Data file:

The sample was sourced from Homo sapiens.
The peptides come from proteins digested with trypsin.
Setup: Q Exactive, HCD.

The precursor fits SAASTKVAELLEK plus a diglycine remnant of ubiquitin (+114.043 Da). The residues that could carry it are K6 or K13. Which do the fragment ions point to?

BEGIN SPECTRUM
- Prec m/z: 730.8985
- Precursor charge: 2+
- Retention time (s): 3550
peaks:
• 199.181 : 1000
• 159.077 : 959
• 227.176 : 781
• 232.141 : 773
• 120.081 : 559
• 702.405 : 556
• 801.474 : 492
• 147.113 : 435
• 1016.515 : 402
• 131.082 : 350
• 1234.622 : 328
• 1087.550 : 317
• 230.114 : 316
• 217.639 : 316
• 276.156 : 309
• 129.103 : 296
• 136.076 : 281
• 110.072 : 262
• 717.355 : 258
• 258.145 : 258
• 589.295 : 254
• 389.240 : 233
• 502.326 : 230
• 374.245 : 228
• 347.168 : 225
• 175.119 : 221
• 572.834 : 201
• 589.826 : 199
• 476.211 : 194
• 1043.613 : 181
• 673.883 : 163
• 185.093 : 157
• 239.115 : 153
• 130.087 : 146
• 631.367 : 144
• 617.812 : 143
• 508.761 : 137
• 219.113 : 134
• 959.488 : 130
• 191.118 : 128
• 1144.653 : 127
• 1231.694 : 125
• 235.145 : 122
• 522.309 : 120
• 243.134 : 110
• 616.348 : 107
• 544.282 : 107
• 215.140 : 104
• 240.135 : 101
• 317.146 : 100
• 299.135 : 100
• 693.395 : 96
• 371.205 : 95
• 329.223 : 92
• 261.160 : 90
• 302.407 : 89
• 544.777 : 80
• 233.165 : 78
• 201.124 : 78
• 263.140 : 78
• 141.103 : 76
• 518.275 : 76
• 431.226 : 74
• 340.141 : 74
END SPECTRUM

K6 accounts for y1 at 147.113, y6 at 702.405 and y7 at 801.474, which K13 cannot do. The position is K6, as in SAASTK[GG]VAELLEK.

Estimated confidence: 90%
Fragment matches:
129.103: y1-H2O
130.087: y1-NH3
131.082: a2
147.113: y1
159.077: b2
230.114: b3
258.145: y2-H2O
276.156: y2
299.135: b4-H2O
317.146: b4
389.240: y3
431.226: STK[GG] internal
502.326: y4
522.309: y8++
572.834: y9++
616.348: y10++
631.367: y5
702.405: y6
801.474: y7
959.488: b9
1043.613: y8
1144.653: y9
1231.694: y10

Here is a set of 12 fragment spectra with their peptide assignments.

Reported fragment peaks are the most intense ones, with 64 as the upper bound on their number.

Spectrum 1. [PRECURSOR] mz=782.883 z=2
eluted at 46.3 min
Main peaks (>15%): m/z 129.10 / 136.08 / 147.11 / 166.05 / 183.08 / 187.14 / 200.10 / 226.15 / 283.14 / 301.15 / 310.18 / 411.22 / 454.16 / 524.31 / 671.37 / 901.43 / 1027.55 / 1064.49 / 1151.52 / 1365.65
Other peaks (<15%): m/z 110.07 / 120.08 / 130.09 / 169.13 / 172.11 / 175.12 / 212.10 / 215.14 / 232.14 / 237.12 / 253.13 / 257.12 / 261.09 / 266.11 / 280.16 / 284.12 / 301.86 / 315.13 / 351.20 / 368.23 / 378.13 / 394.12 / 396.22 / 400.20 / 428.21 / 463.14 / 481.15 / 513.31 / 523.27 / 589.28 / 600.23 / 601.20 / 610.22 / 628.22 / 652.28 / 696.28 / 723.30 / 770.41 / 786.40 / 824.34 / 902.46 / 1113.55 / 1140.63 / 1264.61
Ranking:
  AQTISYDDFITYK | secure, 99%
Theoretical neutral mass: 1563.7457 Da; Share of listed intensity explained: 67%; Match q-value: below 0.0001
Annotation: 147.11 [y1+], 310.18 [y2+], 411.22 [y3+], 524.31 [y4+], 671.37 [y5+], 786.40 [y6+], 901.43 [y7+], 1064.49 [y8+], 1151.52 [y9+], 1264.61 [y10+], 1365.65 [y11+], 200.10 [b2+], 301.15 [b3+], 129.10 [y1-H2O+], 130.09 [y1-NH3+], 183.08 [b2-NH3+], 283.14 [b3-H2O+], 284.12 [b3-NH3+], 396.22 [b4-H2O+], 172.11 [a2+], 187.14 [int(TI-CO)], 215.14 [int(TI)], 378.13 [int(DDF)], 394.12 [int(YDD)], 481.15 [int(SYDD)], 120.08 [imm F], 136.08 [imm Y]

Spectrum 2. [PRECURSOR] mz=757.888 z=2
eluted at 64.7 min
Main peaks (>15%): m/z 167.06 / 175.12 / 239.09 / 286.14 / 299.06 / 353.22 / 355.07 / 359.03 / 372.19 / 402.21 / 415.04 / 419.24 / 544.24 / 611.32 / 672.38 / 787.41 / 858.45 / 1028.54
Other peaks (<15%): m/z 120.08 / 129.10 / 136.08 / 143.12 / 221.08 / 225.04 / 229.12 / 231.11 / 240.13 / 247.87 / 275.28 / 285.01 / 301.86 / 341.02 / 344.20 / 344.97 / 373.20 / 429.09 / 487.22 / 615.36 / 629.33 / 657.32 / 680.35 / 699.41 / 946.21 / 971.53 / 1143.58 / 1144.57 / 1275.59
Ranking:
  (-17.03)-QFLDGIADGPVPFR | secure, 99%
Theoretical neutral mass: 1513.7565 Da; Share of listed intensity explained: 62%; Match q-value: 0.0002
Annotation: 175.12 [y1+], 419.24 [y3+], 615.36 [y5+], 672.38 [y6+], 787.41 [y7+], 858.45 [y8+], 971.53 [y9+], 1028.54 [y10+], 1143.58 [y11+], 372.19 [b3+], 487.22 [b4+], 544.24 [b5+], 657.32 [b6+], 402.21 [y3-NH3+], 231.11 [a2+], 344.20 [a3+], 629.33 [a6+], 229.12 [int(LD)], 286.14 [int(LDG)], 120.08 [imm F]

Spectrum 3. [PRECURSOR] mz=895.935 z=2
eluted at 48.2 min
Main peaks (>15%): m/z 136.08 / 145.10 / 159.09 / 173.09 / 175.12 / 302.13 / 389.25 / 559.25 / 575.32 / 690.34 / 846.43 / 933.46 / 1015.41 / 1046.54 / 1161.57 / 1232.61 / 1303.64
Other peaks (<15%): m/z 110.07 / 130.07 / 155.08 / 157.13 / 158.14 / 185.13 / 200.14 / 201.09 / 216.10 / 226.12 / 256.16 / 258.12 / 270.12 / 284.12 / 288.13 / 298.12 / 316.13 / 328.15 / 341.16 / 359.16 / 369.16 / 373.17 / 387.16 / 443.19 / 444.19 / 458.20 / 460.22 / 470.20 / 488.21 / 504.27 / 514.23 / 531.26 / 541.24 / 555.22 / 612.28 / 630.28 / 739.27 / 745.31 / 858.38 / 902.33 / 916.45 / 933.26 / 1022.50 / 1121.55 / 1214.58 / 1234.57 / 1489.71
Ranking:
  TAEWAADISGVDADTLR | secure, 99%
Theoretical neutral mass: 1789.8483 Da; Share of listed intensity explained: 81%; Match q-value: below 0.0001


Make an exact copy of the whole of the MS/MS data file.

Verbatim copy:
The sample was sourced from Homo sapiens.
The peptides come from proteins digested with trypsin.
Setup: Q Exactive, HCD.

The precursor fits SAASTKVAELLEK plus a diglycine remnant of ubiquitin (+114.043 Da). The residues that could carry it are K6 or K13. Which do the fragment ions point to?

BEGIN SPECTRUM
- Prec m/z: 730.8985
- Precursor charge: 2+
- Retention time (s): 3550
peaks:
• 199.181 : 1000
• 159.077 : 959
• 227.176 : 781
• 232.141 : 773
• 120.081 : 559
• 702.405 : 556
• 801.474 : 492
• 147.113 : 435
• 1016.515 : 402
• 131.082 : 350
• 1234.622 : 328
• 1087.550 : 317
• 230.114 : 316
• 217.639 : 316
• 276.156 : 309
• 129.103 : 296
• 136.076 : 281
• 110.072 : 262
• 717.355 : 258
• 258.145 : 258
• 589.295 : 254
• 389.240 : 233
• 502.326 : 230
• 374.245 : 228
• 347.168 : 225
• 175.119 : 221
• 572.834 : 201
• 589.826 : 199
• 476.211 : 194
• 1043.613 : 181
• 673.883 : 163
• 185.093 : 157
• 239.115 : 153
• 130.087 : 146
• 631.367 : 144
• 617.812 : 143
• 508.761 : 137
• 219.113 : 134
• 959.488 : 130
• 191.118 : 128
• 1144.653 : 127
• 1231.694 : 125
• 235.145 : 122
• 522.309 : 120
• 243.134 : 110
• 616.348 : 107
• 544.282 : 107
• 215.140 : 104
• 240.135 : 101
• 317.146 : 100
• 299.135 : 100
• 693.395 : 96
• 371.205 : 95
• 329.223 : 92
• 261.160 : 90
• 302.407 : 89
• 544.777 : 80
• 233.165 : 78
• 201.124 : 78
• 263.140 : 78
• 141.103 : 76
• 518.275 : 76
• 431.226 : 74
• 340.141 : 74
END SPECTRUM

K6 accounts for y1 at 147.113, y6 at 702.405 and y7 at 801.474, which K13 cannot do. The position is K6, as in SAASTK[GG]VAELLEK.

Estimated confidence: 90%
Fragment matches:
129.103: y1-H2O
130.087: y1-NH3
131.082: a2
147.113: y1
159.077: b2
230.114: b3
258.145: y2-H2O
276.156: y2
299.135: b4-H2O
317.146: b4
389.240: y3
431.226: STK[GG] internal
502.326: y4
522.309: y8++
572.834: y9++
616.348: y10++
631.367: y5
702.405: y6
801.474: y7
959.488: b9
1043.613: y8
1144.653: y9
1231.694: y10

Here is a set of 12 fragment spectra with their peptide assignments.

Reported fragment peaks are the most intense ones, with 64 as the upper bound on their number.

Spectrum 1. [PRECURSOR] mz=782.883 z=2
eluted at 46.3 min
Main peaks (>15%): m/z 129.10 / 136.08 / 147.11 / 166.05 / 183.08 / 187.14 / 200.10 / 226.15 / 283.14 / 301.15 / 310.18 / 411.22 / 454.16 / 524.31 / 671.37 / 901.43 / 1027.55 / 1064.49 / 1151.52 / 1365.65
Other peaks (<15%): m/z 110.07 / 120.08 / 130.09 / 169.13 / 172.11 / 175.12 / 212.10 / 215.14 / 232.14 / 237.12 / 253.13 / 257.12 / 261.09 / 266.11 / 280.16 / 284.12 / 301.86 / 315.13 / 351.20 / 368.23 / 378.13 / 394.12 / 396.22 / 400.20 / 428.21 / 463.14 / 481.15 / 513.31 / 523.27 / 589.28 / 600.23 / 601.20 / 610.22 / 628.22 / 652.28 / 696.28 / 723.30 / 770.41 / 786.40 / 824.34 / 902.46 / 1113.55 / 1140.63 / 1264.61
Ranking:
  AQTISYDDFITYK | secure, 99%
Theoretical neutral mass: 1563.7457 Da; Share of listed intensity explained: 67%; Match q-value: below 0.0001
Annotation: 147.11 [y1+], 310.18 [y2+], 411.22 [y3+], 524.31 [y4+], 671.37 [y5+], 786.40 [y6+], 901.43 [y7+], 1064.49 [y8+], 1151.52 [y9+], 1264.61 [y10+], 1365.65 [y11+], 200.10 [b2+], 301.15 [b3+], 129.10 [y1-H2O+], 130.09 [y1-NH3+], 183.08 [b2-NH3+], 283.14 [b3-H2O+], 284.12 [b3-NH3+], 396.22 [b4-H2O+], 172.11 [a2+], 187.14 [int(TI-CO)], 215.14 [int(TI)], 378.13 [int(DDF)], 394.12 [int(YDD)], 481.15 [int(SYDD)], 120.08 [imm F], 136.08 [imm Y]

Spectrum 2. [PRECURSOR] mz=757.888 z=2
eluted at 64.7 min
Main peaks (>15%): m/z 167.06 / 175.12 / 239.09 / 286.14 / 299.06 / 353.22 / 355.07 / 359.03 / 372.19 / 402.21 / 415.04 / 419.24 / 544.24 / 611.32 / 672.38 / 787.41 / 858.45 / 1028.54
Other peaks (<15%): m/z 120.08 / 129.10 / 136.08 / 143.12 / 221.08 / 225.04 / 229.12 / 231.11 / 240.13 / 247.87 / 275.28 / 285.01 / 301.86 / 341.02 / 344.20 / 344.97 / 373.20 / 429.09 / 487.22 / 615.36 / 629.33 / 657.32 / 680.35 / 699.41 / 946.21 / 971.53 / 1143.58 / 1144.57 / 1275.59
Ranking:
  (-17.03)-QFLDGIADGPVPFR | secure, 99%
Theoretical neutral mass: 1513.7565 Da; Share of listed intensity explained: 62%; Match q-value: 0.0002
Annotation: 175.12 [y1+], 419.24 [y3+], 615.36 [y5+], 672.38 [y6+], 787.41 [y7+], 858.45 [y8+], 971.53 [y9+], 1028.54 [y10+], 1143.58 [y11+], 372.19 [b3+], 487.22 [b4+], 544.24 [b5+], 657.32 [b6+], 402.21 [y3-NH3+], 231.11 [a2+], 344.20 [a3+], 629.33 [a6+], 229.12 [int(LD)], 286.14 [int(LDG)], 120.08 [imm F]

Spectrum 3. [PRECURSOR] mz=895.935 z=2
eluted at 48.2 min
Main peaks (>15%): m/z 136.08 / 145.10 / 159.09 / 173.09 / 175.12 / 302.13 / 389.25 / 559.25 / 575.32 / 690.34 / 846.43 / 933.46 / 1015.41 / 1046.54 / 1161.57 / 1232.61 / 1303.64
Other peaks (<15%): m/z 110.07 / 130.07 / 155.08 / 157.13 / 158.14 / 185.13 / 200.14 / 201.09 / 216.10 / 226.12 / 256.16 / 258.12 / 270.12 / 284.12 / 288.13 / 298.12 / 316.13 / 328.15 / 341.16 / 359.16 / 369.16 / 373.17 / 387.16 / 443.19 / 444.19 / 458.20 / 460.22 / 470.20 / 488.21 / 504.27 / 514.23 / 531.26 / 541.24 / 555.22 / 612.28 / 630.28 / 739.27 / 745.31 / 858.38 / 902.33 / 916.45 / 933.26 / 1022.50 / 1121.55 / 1214.58 / 1234.57 / 1489.71
Ranking:
  TAEWAADISGVDADTLR | secure, 99%
Theoretical neutral mass: 1789.8483 Da; Share of listed intensity explained: 81%; Match q-value: below 0.0001